If you are sitting in a cubicle or — lucky you! — behind a desk in a space with a door — then the concept of “hot desking” may still be foreign. It was to me, until recently. And, frankly, I’m not too hot on it.
I learned all about hot desking when I recently relocated to Minneapolis from Chicago to join an integrated creative agency on their amplification team. It was a selling point at first — aside from the “Minnesota nice” people and the award-winning work. My new colleagues and I are untethered by a designated desk and are free to work wherever we want — the newly renovated headquarters, a coffee shop, home, while traveling, or anywhere we can be most creative and productive.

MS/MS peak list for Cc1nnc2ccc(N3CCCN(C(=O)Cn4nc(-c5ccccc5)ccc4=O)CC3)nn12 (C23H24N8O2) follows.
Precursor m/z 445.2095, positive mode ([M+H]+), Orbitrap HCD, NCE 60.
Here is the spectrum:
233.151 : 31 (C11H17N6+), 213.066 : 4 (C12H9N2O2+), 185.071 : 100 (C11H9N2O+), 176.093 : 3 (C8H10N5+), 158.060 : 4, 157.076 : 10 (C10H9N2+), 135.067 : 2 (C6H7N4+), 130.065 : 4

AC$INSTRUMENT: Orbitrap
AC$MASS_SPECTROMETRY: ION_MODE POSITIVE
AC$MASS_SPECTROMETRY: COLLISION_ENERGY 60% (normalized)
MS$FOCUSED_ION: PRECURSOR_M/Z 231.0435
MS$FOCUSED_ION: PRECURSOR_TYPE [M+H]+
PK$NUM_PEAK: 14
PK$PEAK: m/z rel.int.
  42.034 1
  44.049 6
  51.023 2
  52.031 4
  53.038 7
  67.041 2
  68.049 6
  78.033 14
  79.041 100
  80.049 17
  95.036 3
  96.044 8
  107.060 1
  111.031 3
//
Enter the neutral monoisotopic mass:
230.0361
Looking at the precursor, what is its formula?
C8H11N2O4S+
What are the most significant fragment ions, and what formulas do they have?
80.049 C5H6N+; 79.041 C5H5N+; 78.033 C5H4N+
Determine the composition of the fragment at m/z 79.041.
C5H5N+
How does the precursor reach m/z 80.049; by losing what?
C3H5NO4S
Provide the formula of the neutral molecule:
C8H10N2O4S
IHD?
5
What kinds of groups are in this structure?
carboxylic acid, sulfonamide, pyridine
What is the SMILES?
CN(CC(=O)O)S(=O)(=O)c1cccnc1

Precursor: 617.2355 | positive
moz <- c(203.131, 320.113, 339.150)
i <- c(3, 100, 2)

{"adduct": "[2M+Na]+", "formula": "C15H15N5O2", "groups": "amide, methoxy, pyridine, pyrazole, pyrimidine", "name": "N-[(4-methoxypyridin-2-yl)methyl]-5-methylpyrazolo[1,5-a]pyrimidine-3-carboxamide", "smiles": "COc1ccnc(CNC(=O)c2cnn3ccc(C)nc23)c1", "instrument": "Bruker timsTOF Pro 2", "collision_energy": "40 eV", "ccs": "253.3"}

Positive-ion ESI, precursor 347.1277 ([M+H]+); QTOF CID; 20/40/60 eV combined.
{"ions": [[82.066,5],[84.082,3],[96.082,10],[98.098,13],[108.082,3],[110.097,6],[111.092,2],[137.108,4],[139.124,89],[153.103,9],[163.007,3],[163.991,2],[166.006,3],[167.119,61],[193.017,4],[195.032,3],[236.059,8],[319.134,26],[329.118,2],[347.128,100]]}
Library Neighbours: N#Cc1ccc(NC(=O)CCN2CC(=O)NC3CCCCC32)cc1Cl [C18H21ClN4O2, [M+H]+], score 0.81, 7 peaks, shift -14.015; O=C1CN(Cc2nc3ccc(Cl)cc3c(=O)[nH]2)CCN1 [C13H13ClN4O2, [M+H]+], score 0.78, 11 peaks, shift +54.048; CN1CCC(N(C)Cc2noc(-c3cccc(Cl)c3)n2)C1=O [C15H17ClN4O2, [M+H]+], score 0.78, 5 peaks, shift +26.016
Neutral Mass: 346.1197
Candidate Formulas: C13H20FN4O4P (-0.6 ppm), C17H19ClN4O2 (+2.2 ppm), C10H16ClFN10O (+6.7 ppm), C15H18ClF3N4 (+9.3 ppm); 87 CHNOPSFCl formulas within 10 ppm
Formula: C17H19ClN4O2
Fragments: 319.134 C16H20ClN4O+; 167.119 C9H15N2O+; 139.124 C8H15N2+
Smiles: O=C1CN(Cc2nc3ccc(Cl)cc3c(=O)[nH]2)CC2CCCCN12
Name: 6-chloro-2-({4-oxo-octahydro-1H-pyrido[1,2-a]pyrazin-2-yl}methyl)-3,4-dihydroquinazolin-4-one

Sounds pretty cool and progressive. Right?
Well, as I soon discovered, hot desking has been around for a few years and among some of the more brutal criticisms was this in 2015 in Slate: “It’s basically the practice of assigning desks ad hoc based on who’s there at any given time, because you don’t have space for everyone.”
There’s at least some truth to that.
“The trend is driven by the need to minimize real estate costs and provide workplace design solutions that mirror the differences in the ways people work,” says Pete Bacevice, director of research at HLW, a global architecture and design firm. But, he cautions, companies should not make the switch unless they’ve analyzed the benefits and drawbacks.Read the full article @ Fast Company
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